'It's all lies'; migrants stuck at Polish border feel cheated by people smugglers


Migrants prepare food at the transport and logistics centre Bruzgi on the Belarusian-Polish border, in the Grodno region, Belarus November 27, 2021. REUTERS/Kacper Pempel

ORLA/BIALYSTOK, Poland (Reuters) - Syrian friends Anas Kanaan, 34, and Mouein al-Hadi, 36, were told by people smugglers that they would easily be able to get to Germany from Belarus. They just had to pay 3,000 euros ($3,390) each to an intermediary in Turkey.

But the safe crossings from Belarus to Poland indicated by the smugglers were closed off. Then, after more than a week spent camping in freezing forests on the border, a smuggler led them to a Polish village in broad daylight where they were easily spotted by police, arrested and returned to Belarus.

"It's like our money has just basically evaporated," al-Hadi told Reuters in a field near the Polish town of Orla after again managing to breach the border but now unable to walk because his feet were swollen from the cold.

His childhood mate Kanaan added: "It's all lies. They all lead you to roads where you can die. And at the end they tell you 'we are not responsible for you. Die, whatever'. They just want your money."

Shortly afterwards, the two Syrians - who said they want to request asylum in Poland, not move on westwards to Germany - were picked up once again by the Polish border guard who said they would be taken to a detention centre.

"More people are becoming aware that they've been led into a trap and that what they've been promised is a lie," said Marysia Zlonkiewicz, an activist from Polish charity With Bread and Salt.

HARDER TO CROSS

The crisis on the Belarusian border, involving thousands of migrants from Syria, Iraq, Afghanistan and elsewhere all hoping to get into the European Union, has dragged on for months.

Poland and the EU accuse President Alexander Lukashenko of encouraging the migrants to travel to Belarus and cross the border illegally as revenge for sanctions imposed on Minsk over human rights abuses. Belarus denies the charge and says the EU is to blame for the humanitarian crisis on the border.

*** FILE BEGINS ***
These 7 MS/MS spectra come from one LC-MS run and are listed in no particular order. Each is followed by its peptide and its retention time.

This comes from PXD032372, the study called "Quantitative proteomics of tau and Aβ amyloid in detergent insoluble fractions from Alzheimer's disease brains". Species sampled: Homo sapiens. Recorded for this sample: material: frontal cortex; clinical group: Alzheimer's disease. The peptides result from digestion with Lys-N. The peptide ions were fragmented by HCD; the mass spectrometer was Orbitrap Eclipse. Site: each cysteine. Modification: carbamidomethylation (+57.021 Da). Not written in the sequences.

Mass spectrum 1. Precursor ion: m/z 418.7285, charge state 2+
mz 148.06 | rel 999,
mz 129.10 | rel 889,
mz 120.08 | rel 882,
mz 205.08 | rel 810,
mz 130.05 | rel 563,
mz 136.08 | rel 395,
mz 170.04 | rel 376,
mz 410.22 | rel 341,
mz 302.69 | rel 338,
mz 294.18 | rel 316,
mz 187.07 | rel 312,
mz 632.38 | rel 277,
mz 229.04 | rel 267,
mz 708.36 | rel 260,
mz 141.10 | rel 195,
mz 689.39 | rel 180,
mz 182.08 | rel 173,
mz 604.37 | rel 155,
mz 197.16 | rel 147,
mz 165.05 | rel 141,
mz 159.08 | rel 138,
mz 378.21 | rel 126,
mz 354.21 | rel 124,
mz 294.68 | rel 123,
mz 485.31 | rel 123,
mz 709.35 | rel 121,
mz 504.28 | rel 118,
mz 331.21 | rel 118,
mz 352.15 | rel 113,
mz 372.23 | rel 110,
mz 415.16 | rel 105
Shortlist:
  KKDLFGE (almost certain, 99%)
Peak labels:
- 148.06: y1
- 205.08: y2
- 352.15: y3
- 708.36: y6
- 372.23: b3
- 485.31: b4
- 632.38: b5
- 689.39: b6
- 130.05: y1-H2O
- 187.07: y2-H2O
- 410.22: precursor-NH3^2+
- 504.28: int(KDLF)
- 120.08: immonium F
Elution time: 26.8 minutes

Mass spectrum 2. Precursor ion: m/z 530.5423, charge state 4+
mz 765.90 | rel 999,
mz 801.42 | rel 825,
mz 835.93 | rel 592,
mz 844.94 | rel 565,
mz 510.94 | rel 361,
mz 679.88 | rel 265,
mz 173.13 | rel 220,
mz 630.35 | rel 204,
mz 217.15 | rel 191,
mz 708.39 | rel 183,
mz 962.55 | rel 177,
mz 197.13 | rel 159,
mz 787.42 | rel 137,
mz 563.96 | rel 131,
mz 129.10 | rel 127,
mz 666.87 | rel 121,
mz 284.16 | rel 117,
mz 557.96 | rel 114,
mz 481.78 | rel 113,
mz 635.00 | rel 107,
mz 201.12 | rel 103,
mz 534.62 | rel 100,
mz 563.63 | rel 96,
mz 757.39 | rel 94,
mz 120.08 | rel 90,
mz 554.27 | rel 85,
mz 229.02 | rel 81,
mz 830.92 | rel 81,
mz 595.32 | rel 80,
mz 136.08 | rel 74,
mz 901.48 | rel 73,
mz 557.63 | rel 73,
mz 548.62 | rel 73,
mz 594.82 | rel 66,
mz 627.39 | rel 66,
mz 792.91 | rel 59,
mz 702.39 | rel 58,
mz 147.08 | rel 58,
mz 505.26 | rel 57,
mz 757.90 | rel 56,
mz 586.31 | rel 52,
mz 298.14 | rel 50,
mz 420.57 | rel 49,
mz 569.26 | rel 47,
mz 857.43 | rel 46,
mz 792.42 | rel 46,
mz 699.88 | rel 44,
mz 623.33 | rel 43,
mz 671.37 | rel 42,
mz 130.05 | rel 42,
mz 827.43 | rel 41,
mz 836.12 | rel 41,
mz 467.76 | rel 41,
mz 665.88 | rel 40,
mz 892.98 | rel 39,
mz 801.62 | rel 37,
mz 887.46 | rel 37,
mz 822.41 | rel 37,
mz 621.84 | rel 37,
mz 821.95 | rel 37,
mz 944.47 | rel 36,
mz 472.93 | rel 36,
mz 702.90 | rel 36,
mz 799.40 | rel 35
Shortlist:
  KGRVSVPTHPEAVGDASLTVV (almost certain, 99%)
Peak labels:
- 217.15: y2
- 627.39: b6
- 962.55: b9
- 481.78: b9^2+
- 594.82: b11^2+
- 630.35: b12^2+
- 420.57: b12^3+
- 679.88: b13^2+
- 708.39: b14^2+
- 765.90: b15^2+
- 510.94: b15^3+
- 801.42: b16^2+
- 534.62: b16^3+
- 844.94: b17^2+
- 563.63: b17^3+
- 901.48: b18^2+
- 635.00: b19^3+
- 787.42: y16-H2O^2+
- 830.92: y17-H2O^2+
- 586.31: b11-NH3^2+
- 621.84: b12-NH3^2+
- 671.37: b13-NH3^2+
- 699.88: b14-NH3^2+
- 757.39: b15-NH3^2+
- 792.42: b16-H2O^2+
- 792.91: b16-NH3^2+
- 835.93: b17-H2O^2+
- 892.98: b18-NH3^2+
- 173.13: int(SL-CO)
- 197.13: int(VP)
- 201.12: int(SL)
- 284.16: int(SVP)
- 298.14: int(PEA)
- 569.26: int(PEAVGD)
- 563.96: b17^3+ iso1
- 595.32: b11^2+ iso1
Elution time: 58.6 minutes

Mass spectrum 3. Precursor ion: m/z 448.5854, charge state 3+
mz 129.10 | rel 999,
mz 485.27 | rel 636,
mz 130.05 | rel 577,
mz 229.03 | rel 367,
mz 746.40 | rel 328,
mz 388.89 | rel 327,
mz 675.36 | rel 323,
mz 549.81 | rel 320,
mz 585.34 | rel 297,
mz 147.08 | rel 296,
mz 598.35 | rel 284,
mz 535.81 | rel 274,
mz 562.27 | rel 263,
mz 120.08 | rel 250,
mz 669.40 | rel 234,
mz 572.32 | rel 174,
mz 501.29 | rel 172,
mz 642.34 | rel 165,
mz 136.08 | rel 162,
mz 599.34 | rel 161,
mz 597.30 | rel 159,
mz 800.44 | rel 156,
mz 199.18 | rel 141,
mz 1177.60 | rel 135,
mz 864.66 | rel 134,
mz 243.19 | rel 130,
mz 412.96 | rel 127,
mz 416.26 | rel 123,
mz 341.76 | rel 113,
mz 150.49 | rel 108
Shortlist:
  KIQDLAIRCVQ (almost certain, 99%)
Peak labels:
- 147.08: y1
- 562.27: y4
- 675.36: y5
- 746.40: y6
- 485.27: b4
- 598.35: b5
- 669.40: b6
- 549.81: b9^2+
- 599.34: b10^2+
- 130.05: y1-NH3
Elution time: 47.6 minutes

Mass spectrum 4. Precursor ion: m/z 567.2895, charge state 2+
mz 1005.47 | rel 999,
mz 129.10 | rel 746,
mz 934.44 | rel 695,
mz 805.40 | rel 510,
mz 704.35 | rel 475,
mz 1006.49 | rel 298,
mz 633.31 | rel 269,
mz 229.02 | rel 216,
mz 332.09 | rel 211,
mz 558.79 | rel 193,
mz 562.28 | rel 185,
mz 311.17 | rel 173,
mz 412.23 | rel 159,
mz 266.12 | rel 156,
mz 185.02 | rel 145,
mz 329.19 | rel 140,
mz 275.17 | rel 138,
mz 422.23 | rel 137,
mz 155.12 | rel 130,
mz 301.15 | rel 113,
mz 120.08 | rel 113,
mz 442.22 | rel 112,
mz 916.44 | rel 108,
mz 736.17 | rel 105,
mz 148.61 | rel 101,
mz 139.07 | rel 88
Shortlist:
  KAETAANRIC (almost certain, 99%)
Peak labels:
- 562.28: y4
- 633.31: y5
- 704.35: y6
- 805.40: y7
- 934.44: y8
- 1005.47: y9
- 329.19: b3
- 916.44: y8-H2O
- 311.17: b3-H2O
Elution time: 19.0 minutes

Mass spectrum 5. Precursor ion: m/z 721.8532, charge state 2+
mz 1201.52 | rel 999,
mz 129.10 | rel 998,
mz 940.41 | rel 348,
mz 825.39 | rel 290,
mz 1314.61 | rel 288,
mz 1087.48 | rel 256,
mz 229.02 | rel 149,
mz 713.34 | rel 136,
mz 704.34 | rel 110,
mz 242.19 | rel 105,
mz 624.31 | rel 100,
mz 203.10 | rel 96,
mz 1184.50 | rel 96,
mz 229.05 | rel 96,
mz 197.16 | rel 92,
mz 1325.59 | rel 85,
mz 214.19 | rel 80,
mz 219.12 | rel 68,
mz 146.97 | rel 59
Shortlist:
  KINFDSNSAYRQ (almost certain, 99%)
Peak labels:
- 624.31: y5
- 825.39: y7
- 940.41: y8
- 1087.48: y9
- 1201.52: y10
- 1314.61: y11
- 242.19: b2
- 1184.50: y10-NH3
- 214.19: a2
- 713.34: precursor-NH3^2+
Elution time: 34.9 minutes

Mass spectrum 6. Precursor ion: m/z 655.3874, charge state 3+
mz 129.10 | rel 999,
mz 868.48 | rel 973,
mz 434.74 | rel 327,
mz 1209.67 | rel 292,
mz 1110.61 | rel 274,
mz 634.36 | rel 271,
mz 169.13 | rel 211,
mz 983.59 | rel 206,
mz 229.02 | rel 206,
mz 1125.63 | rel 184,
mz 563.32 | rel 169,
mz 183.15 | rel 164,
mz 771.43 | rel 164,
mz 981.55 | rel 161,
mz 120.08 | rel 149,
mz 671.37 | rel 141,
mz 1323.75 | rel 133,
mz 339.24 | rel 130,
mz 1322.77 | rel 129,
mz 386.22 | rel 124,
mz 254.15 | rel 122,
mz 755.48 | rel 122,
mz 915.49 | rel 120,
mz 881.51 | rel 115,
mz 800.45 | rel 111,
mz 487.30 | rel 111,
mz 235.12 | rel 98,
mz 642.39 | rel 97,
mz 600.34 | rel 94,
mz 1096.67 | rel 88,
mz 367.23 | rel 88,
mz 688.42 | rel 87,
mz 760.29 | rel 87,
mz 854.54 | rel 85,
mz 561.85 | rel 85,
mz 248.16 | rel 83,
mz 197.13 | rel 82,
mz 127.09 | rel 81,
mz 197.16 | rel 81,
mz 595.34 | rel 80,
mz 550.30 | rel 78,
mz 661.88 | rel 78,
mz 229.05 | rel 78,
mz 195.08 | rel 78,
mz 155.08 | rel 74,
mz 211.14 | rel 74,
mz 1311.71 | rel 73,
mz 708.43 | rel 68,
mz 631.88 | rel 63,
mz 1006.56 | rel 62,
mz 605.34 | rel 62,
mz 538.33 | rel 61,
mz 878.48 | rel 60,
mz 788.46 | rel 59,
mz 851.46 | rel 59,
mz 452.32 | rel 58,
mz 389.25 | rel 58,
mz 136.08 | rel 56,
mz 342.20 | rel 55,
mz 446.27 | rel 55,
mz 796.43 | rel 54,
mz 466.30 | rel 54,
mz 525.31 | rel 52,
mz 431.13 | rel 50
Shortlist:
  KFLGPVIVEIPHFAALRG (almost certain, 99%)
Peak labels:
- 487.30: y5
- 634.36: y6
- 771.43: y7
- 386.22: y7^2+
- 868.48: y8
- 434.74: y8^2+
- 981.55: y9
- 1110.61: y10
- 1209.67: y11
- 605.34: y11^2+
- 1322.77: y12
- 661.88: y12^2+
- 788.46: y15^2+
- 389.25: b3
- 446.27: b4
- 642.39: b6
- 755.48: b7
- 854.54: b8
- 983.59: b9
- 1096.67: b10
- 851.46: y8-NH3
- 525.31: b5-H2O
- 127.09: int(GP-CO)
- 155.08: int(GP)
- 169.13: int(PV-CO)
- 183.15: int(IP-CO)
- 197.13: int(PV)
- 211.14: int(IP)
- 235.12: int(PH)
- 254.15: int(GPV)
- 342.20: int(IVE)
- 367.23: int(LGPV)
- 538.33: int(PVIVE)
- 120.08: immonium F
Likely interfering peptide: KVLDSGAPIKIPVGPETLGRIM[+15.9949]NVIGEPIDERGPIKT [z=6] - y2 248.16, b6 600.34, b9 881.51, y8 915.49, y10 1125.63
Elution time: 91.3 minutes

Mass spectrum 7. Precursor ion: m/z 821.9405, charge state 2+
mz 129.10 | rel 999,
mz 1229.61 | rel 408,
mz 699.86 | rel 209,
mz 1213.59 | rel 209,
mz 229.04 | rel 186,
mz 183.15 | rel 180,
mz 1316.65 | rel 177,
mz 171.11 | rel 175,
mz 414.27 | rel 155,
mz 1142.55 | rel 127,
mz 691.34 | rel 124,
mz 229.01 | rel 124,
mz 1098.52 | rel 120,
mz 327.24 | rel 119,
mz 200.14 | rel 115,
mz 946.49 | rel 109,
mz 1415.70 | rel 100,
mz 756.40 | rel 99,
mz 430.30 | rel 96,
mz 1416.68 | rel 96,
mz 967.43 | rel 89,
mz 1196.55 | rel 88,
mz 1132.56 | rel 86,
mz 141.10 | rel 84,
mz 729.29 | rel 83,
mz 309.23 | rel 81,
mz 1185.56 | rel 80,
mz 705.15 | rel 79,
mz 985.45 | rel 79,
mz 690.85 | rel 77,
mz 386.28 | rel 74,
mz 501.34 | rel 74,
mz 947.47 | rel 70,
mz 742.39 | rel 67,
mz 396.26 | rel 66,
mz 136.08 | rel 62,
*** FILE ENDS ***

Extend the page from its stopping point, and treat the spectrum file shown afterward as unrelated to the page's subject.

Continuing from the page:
Migrants face a much tougher challenge now to enter the EU.

Under EU pressure, airlines have restricted flights from the Middle East to Belarus, while many travel agencies in the region have stopped selling plane tickets to the ex-Soviet republic.

Poland has deployed over 20,000 border guards, soldiers and police in a sealed-off border zone, while Belarusian authorities have taken many migrants back to Minsk with the apparent aim of letting them return to their home countries.

Poland's Border Guard says illegal border crossing attempts have dropped to around 200 attempts a day from about 500.

Around 314 smugglers have been detained in Poland since August, police data shows. They are from countries including Germany, Sweden, Ukraine and Georgia.

As crossings have become more difficult, the people smugglers have hiked their prices to as much as $7,000, migrants told Reuters.

'NO GOING BACK'

"With every day, things are evolving on the border. Every day, there is a (new) obstacle, there are more guards, more people," Syrian migrant Khaled Zein Al Deen, 45, told Reuters at an open migrant centre in the Polish city of Bialystok.

He and his five relatives lost 18,000 euros to smugglers who promised to take them to a safe apartment, with a car driving ahead of them to make sure there were no police checks. That also proved a lie, and they were caught.

A Polish army spokesperson said the tighter security was making migrants more desperate, with many using force to push through, especially further south, with the help of Belarusians who gave them implements to break down the border fence.

Despite the falling temperatures and increased risks of being caught, the migrants are unlikely to give up trying to get cross, activist Zlonkiewicz told Reuters.

"When it comes to development, education or finding work many of these people have nothing to return to, they have no choice," she said.

"Families went into debt or sold their apartments and homes. There's no going back."

($1 = 0.8846 euros)

(Additional reporting by Fedja Grulovic, Stephan Schepers, Lukasz Glowala, Charlotte Bruneau; Editing by Gareth Jones)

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